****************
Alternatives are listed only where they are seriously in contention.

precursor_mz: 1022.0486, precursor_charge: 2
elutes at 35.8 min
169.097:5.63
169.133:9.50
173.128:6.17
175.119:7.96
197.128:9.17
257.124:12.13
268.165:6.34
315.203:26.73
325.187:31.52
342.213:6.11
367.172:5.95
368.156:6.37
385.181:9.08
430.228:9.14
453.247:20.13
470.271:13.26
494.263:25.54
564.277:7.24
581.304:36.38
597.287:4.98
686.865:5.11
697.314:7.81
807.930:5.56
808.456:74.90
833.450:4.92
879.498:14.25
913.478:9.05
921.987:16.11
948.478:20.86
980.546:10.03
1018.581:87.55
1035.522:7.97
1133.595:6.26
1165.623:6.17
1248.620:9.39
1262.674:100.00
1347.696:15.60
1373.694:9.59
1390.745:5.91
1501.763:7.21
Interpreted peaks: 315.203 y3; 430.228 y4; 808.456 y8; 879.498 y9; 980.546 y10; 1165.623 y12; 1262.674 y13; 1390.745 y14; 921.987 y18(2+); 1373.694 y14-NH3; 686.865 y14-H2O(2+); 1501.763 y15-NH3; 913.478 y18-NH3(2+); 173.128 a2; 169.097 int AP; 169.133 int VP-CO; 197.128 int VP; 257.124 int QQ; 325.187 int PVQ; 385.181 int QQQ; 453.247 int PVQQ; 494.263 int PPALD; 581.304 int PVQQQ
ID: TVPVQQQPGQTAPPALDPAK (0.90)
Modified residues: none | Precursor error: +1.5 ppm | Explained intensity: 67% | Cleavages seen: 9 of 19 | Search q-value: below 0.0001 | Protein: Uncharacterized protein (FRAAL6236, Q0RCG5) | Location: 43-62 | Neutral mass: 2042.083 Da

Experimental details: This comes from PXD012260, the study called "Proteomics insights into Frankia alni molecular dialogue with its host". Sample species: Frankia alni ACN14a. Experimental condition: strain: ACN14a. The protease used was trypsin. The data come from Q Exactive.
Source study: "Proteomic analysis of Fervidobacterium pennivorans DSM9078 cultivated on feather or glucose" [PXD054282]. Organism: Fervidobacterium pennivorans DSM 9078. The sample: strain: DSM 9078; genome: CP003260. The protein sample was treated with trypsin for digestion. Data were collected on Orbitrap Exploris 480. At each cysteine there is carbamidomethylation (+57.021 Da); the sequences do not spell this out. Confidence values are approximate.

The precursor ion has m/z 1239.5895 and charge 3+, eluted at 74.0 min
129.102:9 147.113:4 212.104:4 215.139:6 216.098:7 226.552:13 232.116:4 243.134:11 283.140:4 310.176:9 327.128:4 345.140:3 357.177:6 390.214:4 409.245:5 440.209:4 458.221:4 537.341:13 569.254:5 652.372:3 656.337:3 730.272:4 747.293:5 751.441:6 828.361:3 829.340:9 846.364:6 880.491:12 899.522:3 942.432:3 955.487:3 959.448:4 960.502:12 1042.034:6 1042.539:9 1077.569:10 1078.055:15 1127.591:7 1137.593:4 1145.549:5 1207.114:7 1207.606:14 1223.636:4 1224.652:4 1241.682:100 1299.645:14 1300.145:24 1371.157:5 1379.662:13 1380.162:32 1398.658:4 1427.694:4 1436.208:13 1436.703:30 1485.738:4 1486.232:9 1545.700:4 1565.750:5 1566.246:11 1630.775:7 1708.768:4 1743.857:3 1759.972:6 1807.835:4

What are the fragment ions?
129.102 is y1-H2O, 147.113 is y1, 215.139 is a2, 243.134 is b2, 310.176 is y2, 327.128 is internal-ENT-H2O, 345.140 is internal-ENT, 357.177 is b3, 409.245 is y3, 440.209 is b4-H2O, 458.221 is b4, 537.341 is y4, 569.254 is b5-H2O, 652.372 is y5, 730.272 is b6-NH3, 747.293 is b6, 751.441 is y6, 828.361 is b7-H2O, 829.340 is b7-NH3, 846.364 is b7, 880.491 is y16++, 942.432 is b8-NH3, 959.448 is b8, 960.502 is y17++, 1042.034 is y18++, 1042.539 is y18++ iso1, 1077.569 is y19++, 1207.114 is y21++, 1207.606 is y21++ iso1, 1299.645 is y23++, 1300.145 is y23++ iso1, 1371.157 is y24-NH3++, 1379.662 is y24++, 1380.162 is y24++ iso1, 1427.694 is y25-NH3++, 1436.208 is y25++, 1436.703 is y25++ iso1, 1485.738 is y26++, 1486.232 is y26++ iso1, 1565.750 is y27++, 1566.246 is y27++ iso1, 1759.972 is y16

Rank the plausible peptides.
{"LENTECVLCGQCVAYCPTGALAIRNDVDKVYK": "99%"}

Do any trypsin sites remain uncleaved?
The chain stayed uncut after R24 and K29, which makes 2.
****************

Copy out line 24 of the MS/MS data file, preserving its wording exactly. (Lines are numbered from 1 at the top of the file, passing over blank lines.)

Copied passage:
686.865:5.11